The Center for Aging & Disability Education & Research (CADER) at BUSSW has collaborated with the Centre for Dignified Aging (CDA) in Rwanda to adapt parts of CADER’s curriculum for use throughout Rwanda and other East African countries. CDA (known as SIAC in Rwanda) is a nationally registered human service organization with a strong history of participant-driven, community-based initiatives including programs in:
- Income-generating activities
- Preventative health programs
- Agricultural initiatives
CDA has long recognized the need for education in aging for everyone from professional healthcare providers to local community members and groups of older adults. In that spirit, CADER and CDA will work together to provide locally and culturally relevant courses that meet Rwanda’s and other East African countries specific educational needs regarding aging.
Adapting a CADER Course to Rwandan Needs
In 2011, Dr. Katharine R. Hobart (SSW’87) was a Fulbright scholar in Uganda teaching the first master of social work program in East Africa. While in Uganda, Dr. Hobart taught Immaculee Nyiransengimana, a pastor from Rwanda who was studying to get her master of social work degree. They discovered they both had a keen interest in promoting healthy aging in the community. Together, they created the Centre for Dignified Aging in Rwanda to meet the growing needs of older adults, their families and communities, and the workforce.
In September 2019, Dr. Hobart and Professor Bronwyn Keefe, director of CADER, embarked on a small pilot with Pastor Immaculee Nyiransengimana. Together, they created the Rwanda Professional Advisory Group, which consists of a medical doctor, a professor of nursing, a professor of social work, and a government official, all of whom took CADER’s online course “Core Issues in Aging and Disability” in English. The purpose of this pilot was to evaluate the format and content of the course and determine how to make it relevant in Rwanda and other East African countries today.
Aging in Rwanda contains many global characteristics, as well as unique ones which influence how aging happens there:
- In Rwanda, the older adult population is growing rapidly as the population’s longevity increases.
- Women outnumber men two-to-one among the very old.
- Older adults are concentrated in rural areas, where there is limited access to services and higher rates of poverty.
- The 1994 genocide had a significant impact on aging, as family structures were dramatically altered and added stress was introduced to the already changing kinship patterns of care.
The original six-hour online course provides an overview of aging and disability, covering topics such as:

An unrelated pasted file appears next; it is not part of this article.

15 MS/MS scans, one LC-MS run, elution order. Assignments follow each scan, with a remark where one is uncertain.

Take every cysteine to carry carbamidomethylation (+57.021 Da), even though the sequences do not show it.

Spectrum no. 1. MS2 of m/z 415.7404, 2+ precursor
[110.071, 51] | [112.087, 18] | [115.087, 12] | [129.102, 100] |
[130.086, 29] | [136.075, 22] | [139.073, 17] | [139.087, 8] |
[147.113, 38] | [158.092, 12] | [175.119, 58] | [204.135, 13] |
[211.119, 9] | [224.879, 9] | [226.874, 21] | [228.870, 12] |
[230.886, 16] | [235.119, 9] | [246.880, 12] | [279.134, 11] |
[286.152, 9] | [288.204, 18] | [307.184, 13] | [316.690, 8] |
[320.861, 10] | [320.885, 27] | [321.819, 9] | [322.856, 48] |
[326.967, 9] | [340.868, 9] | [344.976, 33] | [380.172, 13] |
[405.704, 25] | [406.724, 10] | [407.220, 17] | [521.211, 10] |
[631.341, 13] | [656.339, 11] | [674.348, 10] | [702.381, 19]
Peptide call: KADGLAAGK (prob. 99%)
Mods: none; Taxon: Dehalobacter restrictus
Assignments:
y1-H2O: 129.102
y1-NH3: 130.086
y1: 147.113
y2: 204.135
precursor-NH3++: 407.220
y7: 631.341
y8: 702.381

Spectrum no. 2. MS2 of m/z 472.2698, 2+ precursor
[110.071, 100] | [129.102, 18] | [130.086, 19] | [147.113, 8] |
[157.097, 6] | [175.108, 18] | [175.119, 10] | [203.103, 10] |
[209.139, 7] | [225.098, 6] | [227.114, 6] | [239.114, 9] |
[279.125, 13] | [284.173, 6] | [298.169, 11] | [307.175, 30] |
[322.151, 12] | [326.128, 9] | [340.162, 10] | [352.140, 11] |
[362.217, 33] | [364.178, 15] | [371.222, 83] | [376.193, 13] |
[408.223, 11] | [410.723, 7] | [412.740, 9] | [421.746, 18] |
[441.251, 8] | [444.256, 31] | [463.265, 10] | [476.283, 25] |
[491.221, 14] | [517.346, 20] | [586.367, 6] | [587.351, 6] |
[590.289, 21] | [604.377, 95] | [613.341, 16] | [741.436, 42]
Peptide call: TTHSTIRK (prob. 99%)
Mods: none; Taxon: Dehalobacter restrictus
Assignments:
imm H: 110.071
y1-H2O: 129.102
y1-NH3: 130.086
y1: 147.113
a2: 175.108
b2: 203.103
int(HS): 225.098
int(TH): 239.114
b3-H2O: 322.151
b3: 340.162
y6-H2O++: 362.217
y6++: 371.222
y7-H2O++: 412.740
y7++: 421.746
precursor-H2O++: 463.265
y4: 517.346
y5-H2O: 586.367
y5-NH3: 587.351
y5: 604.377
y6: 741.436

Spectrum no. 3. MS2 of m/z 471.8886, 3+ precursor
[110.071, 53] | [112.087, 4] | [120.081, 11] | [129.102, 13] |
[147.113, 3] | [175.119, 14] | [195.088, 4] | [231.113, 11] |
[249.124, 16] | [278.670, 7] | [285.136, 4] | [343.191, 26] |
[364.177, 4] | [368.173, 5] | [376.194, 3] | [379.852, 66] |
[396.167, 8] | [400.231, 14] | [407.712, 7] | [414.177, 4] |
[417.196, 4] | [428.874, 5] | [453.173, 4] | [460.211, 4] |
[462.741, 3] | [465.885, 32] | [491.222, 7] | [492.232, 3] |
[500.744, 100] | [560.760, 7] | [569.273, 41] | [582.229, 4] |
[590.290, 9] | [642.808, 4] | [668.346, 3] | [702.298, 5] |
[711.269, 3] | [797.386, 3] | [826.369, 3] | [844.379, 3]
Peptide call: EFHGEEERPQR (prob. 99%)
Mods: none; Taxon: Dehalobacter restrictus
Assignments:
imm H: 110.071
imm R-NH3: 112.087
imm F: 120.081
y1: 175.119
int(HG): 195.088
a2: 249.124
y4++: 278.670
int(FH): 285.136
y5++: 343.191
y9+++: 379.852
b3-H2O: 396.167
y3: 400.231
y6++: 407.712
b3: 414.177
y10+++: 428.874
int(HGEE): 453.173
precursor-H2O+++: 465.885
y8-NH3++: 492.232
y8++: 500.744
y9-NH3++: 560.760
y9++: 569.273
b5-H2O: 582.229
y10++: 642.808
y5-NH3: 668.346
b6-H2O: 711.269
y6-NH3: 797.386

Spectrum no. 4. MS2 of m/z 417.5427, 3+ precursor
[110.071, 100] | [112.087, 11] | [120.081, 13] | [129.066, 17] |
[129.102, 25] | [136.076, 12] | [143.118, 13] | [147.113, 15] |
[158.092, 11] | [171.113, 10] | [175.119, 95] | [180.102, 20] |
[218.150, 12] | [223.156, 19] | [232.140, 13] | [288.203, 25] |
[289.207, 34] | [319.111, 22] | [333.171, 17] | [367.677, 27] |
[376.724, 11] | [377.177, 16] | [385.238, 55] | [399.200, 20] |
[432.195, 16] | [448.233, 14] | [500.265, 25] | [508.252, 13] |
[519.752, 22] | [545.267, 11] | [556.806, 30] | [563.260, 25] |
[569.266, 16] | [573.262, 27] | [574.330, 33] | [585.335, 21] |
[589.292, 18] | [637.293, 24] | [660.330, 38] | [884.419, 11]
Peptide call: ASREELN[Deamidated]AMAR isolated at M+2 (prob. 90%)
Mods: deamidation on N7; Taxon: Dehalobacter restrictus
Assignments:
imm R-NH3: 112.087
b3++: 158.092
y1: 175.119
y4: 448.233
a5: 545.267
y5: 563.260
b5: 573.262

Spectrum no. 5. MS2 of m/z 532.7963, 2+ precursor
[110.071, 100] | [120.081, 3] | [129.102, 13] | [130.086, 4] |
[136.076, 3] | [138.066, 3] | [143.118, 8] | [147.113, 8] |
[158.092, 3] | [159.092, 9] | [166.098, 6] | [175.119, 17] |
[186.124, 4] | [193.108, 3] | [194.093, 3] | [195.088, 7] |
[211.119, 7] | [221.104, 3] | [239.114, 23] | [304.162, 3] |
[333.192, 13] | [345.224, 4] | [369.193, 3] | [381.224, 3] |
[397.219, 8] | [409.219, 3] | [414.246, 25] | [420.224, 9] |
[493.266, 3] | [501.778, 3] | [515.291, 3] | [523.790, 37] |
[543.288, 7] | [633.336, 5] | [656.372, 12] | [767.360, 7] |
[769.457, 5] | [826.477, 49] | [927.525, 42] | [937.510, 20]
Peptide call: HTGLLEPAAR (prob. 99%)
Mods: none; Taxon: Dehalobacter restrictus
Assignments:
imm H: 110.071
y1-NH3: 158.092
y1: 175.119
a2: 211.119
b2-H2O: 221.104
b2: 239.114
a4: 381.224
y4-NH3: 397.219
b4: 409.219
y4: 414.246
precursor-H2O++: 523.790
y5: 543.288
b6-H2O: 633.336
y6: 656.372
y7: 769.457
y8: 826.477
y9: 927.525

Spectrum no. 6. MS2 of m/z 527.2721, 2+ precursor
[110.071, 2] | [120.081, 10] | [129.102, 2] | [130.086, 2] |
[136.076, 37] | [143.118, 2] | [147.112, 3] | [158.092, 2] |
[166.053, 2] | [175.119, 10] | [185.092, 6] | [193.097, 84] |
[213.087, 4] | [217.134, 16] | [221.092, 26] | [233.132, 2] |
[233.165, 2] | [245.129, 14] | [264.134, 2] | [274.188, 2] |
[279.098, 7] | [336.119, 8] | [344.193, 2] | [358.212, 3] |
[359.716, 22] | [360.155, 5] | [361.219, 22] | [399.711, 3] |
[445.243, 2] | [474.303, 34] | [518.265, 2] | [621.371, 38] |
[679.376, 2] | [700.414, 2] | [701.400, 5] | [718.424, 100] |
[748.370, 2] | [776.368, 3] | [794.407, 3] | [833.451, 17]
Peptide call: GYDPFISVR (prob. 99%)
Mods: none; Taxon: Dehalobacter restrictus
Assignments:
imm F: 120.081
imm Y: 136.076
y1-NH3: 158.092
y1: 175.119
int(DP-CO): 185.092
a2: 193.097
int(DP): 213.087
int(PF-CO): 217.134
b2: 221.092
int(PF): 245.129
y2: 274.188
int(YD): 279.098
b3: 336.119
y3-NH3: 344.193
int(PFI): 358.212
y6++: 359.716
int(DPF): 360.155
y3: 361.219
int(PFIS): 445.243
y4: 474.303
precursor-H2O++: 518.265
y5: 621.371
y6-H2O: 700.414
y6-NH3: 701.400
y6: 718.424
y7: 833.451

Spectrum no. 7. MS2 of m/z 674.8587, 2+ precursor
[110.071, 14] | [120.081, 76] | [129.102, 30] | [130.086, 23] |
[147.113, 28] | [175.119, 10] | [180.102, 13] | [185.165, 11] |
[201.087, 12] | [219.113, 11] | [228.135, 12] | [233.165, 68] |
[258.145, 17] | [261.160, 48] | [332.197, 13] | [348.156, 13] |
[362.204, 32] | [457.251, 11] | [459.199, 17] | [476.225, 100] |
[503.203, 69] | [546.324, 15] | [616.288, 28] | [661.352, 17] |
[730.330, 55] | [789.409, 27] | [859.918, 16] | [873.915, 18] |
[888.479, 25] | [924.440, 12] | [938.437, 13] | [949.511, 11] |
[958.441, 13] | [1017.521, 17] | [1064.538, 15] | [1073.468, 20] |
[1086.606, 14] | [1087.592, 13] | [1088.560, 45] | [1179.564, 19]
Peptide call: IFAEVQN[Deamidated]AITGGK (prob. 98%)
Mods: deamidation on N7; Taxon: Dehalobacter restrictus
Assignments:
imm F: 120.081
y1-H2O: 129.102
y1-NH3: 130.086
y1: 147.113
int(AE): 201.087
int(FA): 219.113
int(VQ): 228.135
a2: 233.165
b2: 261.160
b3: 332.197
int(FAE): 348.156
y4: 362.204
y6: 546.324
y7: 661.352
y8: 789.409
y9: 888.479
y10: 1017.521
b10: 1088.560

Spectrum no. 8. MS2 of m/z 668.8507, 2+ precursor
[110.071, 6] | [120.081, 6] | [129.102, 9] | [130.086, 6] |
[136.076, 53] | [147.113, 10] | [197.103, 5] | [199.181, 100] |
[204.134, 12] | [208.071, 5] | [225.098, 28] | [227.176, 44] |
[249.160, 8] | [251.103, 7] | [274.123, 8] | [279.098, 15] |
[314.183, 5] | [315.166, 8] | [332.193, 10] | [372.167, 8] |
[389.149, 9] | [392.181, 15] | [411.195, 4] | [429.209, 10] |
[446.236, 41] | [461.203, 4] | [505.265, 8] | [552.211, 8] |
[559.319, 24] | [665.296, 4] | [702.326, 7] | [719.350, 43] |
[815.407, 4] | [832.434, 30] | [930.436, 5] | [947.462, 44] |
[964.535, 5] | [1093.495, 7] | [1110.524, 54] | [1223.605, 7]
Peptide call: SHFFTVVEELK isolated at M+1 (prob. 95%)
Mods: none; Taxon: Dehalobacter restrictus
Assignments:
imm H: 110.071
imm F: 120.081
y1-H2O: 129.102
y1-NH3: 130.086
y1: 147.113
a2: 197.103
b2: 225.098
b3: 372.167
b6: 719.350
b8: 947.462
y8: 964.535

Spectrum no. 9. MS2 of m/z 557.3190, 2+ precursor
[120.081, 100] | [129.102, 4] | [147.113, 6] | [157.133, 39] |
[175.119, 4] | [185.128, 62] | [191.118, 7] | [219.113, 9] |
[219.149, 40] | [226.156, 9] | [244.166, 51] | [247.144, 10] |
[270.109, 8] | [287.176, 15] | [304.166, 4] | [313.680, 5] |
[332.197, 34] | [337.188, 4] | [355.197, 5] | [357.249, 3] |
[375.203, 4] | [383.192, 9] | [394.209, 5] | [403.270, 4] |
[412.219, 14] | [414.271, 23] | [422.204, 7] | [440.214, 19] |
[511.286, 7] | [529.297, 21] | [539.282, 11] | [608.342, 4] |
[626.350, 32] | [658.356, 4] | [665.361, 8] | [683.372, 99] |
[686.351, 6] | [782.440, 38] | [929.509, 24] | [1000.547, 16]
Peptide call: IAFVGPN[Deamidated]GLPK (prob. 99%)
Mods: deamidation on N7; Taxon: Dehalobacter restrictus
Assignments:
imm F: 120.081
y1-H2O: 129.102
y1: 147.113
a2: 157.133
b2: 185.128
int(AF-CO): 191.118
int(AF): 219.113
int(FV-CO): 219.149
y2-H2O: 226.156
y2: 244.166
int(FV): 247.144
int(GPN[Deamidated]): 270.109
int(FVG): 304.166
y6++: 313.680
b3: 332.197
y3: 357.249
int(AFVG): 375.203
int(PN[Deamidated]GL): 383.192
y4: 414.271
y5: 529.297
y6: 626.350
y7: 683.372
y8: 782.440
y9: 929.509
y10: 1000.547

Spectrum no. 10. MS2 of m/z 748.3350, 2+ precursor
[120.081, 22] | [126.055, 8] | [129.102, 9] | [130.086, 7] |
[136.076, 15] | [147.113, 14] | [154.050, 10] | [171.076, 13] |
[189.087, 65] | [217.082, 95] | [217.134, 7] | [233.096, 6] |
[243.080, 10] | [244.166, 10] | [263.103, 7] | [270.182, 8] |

- Healthy aging
- Aging in place
- Consumer choice
- Laws and public policies
- Medical conditions
- Mental health
- Person-centered care
- Self determination
Learners rate their skill level at the beginning and end of the course to measure changes in their perceived competence related to the course content.
Encouraging Results from Pilot Course
The Professional Advisory Group provided a great deal of useful feedback, “This course will help many African professionals access these [skills] and apply them in their communities,” says CDA Executive Director Immacculee Nyiransengimana. The five advisory group members completed the course and provided overwhelmingly positive feedback. All learners (100%) reported that this training:
- Expanded their knowledge and understanding in the topic areas covered
- Motivated them to put this training into practice on the job
- Will help them be more effective in their work
- Would make a difference with the people they support in their agencies
Additionally, learners showed significant increases in the self-assessments of their skill level across the learning competencies for this course.
Extending Aging & Disability Courses In-Person & Virtually Throughout Rwanda & the Greater African Region
Due to the success of the first pilot, CADER is planning several other initiatives to support aging and disability education in Rwanda and the greater African region.
CADER has now launched a second pilot to modify and adapt the “Core Issues in Aging and Disability” course so that it is relevant in the overall region including, but not limited to:
The Professional Advisory Group will work with CADER to adapt the course to the East African context with versions in English and in Kinyarwandan, so it can be used with formal and informal caregivers. Plans are in the works to translate the course into Swahili as well.
In addition, CADER will offer a modified version in English for professionals and students needing education and skills in gerontology. The modified course uses BU’s online learning management system and will support professionals working with older adults during COVID as the pandemic presents an urgent, unprecedented need. The course will be closely monitored and evaluated to gauge the overall effectiveness and adapt it as needed.
Furthermore, CADER plans to offer an adapted version of the course translated into Kinyarwanda to be delivered face-to-face in a two-day intensive training in different locations around Rwanda as a pilot project. The course will train many frontline health workers on the physical and mental health issues of the growing aging population that they encounter in their day-to-day work. In addition, the course may include a distance learning model that can reach people in isolated and rural locations.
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